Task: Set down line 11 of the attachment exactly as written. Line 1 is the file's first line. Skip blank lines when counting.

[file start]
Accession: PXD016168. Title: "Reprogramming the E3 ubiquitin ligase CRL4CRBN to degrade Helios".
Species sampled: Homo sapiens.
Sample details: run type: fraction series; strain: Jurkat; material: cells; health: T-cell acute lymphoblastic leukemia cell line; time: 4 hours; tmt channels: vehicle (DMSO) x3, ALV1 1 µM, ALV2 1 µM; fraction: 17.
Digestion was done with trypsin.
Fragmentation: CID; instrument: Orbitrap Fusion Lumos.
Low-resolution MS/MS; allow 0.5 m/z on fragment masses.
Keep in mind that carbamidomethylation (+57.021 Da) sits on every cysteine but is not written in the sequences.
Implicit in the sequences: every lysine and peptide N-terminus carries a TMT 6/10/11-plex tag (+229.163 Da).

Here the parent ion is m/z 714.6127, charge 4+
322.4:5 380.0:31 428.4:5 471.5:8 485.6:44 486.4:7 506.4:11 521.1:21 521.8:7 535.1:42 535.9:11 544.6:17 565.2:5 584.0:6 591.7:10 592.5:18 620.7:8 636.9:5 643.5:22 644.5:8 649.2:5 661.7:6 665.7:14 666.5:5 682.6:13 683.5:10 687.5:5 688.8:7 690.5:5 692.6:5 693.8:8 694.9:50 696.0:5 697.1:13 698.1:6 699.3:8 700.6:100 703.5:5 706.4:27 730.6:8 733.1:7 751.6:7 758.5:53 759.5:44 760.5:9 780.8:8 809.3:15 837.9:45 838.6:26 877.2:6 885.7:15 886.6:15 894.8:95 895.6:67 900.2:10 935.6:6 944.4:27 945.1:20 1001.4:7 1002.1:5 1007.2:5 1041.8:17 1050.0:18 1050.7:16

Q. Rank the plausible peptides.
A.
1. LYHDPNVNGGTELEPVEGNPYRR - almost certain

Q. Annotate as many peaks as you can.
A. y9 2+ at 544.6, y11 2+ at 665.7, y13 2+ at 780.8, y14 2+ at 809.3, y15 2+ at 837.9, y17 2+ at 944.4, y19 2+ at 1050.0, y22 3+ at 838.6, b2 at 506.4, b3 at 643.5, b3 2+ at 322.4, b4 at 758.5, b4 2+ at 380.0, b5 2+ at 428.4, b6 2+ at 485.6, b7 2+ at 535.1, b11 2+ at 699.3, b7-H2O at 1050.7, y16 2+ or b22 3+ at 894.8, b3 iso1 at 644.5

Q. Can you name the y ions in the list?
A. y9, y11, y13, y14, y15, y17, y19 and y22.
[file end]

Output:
Q. Rank the plausible peptides.